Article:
• Length: 5 inches
  • Ring Gauge: 52
  • Vitola: Piramides
  • MSRP: $42 (Box of 10, $420)
  • Release Date: November 2021
  • Number of Cigars Released: 17,350 Boxes of 10 Cigars (173,500 Total Cigars) 
  • Number of Cigars Smoked For Review: 3

The first time I picked up a Davidoff Year of the Tiger, my initial thought was simply, “I have never seen anything quite like this before.” The combination of a lighter base wrapper and the darker vein stripes—which are very obviously pressed into the main wrapper, as there is no protrusion at all—makes for a stunning visual contrast. In addition, while there is no obvious sign of oil, the wrapper is smooth as silk to the touch and the cigar has a very nice amount of give when squeezed. Aromas from the wrapper include notes of leather, earth, generic nuts and cedar, while the foot brings aromas of strong barnyard, wood, hay, cinnamon and orange peel. After a v-cut, the cold draw features flavors of orange peel, aromatic cedar, peanut shells, creamy hay, cocoa nibs and slight vegetal note along with some honey sweetness.

Immediately after toasting the foot, the Year of the Tiger begins with a strong—but not overtly bitter—espresso flavor which quickly changes into the main flavor combination of citrus peel and pine nuts. Secondary notes of hay, leather, gritty earth, cedar, toasted bread, cinnamon and a touch of mushroom flit in and out at various points, while the retrohale features both mint and milk chocolate sweetness. There is also a nice amount of both spice and white pepper, although the former begins to recede almost immediately. Construction-wise, the draw is excellent after a v-cut and the burn is razor-sharp on two out of three samples, while there is an average amount of smoke pouring from the foot. Flavor is just over medium but rising, body is just under medium and seems content to stay around that level, while the strength ends up between mild and medium by the time the first third ends.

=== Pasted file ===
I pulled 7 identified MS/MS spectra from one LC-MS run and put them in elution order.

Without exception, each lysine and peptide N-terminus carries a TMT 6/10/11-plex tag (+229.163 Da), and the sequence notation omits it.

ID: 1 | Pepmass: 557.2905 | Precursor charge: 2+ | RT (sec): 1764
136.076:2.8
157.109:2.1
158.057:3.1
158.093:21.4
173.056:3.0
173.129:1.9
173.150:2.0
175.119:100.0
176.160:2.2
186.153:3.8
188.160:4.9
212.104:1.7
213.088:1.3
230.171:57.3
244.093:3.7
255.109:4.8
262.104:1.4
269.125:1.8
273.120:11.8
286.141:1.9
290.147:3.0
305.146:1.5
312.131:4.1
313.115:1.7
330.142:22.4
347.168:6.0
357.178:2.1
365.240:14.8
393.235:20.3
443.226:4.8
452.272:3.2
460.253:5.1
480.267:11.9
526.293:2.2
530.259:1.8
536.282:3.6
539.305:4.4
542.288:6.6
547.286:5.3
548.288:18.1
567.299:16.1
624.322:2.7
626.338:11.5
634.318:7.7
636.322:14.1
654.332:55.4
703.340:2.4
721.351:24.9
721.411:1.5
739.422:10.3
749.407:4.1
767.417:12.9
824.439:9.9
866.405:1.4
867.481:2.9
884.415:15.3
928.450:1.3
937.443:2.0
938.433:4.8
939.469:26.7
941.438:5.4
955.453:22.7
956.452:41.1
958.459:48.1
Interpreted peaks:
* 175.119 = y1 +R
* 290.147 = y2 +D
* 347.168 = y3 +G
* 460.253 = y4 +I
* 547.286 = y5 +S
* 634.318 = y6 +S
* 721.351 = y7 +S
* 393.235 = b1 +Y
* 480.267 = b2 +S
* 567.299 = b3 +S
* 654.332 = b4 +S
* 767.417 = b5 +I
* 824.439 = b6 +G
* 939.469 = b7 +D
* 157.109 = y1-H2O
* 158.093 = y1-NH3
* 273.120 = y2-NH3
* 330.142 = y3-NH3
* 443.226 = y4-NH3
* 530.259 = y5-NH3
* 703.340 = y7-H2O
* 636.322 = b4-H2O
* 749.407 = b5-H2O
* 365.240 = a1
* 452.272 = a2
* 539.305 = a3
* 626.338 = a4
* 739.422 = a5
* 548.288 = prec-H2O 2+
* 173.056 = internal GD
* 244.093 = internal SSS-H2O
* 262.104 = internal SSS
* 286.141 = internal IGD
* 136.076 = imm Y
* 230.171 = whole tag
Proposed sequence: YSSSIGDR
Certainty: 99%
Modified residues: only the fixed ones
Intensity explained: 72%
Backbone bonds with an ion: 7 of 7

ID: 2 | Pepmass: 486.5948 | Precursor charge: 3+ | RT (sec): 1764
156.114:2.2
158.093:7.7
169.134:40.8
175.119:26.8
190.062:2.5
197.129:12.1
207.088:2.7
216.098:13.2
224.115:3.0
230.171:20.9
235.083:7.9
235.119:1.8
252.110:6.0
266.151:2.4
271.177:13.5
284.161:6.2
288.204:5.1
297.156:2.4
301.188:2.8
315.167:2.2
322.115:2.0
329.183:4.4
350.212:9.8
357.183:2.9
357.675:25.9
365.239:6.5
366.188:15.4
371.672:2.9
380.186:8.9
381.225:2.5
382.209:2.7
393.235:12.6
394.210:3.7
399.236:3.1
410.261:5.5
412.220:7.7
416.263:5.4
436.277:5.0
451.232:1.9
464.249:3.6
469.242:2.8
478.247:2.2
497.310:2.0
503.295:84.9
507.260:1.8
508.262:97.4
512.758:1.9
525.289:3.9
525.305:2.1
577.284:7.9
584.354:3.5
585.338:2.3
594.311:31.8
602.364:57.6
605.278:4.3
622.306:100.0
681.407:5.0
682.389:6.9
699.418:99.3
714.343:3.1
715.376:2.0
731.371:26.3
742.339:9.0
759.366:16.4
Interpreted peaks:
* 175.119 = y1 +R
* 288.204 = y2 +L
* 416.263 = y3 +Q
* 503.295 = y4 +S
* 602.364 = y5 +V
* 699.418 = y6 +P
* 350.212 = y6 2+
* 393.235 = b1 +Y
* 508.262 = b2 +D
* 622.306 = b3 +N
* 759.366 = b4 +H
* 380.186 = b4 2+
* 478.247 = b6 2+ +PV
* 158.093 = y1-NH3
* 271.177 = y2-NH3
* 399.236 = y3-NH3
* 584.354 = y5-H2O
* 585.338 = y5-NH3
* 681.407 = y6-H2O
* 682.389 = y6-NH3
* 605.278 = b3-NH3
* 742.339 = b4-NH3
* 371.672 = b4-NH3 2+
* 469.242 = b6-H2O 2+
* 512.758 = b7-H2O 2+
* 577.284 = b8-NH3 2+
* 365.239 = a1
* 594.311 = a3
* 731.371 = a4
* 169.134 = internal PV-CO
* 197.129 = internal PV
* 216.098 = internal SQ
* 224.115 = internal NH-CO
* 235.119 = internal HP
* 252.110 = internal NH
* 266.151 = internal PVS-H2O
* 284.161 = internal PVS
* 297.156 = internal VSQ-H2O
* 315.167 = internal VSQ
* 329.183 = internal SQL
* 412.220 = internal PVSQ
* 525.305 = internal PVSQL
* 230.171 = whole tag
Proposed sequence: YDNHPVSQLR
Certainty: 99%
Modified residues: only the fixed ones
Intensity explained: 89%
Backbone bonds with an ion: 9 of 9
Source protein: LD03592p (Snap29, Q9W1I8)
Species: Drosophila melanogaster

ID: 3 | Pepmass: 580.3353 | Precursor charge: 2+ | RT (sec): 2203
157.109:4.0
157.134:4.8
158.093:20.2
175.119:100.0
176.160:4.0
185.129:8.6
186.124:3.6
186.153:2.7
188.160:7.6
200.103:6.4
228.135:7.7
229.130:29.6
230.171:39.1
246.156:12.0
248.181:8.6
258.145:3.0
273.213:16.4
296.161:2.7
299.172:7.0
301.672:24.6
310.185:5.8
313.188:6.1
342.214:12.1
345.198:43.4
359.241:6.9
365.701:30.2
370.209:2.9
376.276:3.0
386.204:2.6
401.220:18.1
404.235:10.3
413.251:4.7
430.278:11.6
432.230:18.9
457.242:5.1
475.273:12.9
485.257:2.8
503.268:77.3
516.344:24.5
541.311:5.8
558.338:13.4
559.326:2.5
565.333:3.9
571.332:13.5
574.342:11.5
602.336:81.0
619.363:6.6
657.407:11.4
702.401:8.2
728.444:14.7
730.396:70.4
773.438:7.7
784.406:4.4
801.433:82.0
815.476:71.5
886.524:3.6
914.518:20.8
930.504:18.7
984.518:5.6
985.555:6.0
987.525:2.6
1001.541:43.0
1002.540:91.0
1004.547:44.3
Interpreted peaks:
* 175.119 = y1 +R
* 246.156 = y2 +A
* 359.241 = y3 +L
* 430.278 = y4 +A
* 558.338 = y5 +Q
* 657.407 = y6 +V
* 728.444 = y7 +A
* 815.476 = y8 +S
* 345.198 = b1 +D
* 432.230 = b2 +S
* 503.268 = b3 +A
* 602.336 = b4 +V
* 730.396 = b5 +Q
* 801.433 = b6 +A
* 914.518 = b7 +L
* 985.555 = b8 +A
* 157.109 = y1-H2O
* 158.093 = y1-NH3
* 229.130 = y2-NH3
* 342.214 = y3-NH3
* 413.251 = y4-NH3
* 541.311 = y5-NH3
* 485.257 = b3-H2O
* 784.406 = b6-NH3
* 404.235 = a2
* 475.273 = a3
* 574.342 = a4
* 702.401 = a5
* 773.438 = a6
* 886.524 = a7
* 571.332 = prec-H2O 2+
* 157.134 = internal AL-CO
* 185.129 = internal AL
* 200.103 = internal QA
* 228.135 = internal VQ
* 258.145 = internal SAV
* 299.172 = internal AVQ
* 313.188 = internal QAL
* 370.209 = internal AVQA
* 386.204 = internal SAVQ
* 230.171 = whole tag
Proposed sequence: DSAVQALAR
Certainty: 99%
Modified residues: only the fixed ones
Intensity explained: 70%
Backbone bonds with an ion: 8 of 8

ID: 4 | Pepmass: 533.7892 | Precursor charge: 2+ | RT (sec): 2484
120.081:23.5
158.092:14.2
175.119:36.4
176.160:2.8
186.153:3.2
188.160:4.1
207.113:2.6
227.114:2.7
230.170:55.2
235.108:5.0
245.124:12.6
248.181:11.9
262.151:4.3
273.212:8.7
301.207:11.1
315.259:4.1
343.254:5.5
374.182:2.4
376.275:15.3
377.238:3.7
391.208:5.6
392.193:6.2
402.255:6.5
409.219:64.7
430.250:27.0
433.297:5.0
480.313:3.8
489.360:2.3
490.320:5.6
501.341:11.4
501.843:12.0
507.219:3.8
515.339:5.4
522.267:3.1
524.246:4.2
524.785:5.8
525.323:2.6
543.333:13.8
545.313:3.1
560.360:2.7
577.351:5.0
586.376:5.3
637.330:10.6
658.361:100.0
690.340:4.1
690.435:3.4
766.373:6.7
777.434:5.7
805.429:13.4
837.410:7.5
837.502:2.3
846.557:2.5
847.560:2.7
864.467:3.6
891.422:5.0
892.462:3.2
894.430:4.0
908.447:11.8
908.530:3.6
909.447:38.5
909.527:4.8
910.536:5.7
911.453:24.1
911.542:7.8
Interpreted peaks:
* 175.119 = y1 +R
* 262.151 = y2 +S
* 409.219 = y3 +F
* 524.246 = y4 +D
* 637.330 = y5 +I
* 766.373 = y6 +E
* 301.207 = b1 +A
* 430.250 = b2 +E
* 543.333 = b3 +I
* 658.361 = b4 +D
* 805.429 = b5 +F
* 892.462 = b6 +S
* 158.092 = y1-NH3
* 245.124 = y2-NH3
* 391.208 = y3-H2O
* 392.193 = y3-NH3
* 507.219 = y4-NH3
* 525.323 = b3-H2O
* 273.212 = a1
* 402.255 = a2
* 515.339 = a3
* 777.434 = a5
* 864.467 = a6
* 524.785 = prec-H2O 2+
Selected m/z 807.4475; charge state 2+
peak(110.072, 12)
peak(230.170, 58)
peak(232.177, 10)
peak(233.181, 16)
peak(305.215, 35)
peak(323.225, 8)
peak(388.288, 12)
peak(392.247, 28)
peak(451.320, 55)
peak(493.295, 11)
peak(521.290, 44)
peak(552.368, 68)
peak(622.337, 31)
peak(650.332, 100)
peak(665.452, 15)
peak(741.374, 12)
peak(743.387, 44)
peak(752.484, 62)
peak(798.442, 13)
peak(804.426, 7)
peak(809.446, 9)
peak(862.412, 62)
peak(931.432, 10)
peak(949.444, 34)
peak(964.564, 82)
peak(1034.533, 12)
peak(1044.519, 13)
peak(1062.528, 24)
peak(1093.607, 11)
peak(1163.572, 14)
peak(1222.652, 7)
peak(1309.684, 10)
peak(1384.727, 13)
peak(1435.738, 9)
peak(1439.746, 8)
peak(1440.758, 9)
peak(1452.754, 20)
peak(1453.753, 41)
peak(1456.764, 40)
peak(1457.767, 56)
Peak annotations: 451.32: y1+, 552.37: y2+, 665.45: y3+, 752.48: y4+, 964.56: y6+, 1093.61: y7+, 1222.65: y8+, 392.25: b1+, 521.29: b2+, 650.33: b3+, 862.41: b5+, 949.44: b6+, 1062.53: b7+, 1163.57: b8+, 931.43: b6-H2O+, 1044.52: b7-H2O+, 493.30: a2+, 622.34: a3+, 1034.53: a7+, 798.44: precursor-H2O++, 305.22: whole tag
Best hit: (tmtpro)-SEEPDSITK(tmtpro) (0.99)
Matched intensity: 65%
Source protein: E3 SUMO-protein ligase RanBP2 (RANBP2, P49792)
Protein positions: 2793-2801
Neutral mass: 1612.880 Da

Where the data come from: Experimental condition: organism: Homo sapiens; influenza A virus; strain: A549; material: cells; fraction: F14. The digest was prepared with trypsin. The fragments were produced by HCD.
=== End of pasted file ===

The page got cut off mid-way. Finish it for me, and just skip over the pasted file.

The main flavors change in a major way during the second third of the Davidoff, from citrus peel and pine nuts to a combination of a floral note and dark chocolate. Additional flavors of citrus peel, peanut shells, toasted bread, espresso beans, creamy leather, cinnamon, hay and earth follow closely behind, while the spice on my tongue from the first third is not even close to as strong. In addition, while there is still plenty of white pepper on the retrohale, the milk chocolate sweetness is now more of a honey note. In terms of construction, the burn and the draw continue to give me no issues while the smoke production remains average. Flavor is easily at medium-full, body is right at a solid medium and the strength has increased slightly to hit a point just under medium.

More changes are in store for the profile of the Year of the Tiger during the final third—albeit not as significant at the previous third—starting with the top flavors, which not includes both roasted espresso beans and cedar. The secondary notes also includes jalapeño peppers (without the bite), sourdough bread, gritty earth, hay, creamy peanuts and leather tack, while the white pepper and honey sweetness on the retrohale are both still going strong. The draw and the burn continue to impress, with neither giving me any issues whatsoever, and the smoke production a bit higher than in the previous two thirds. Finally, flavor ends just under full, while both body and strength end at solid medium as I put the nub down with a bit less than an inch remaining.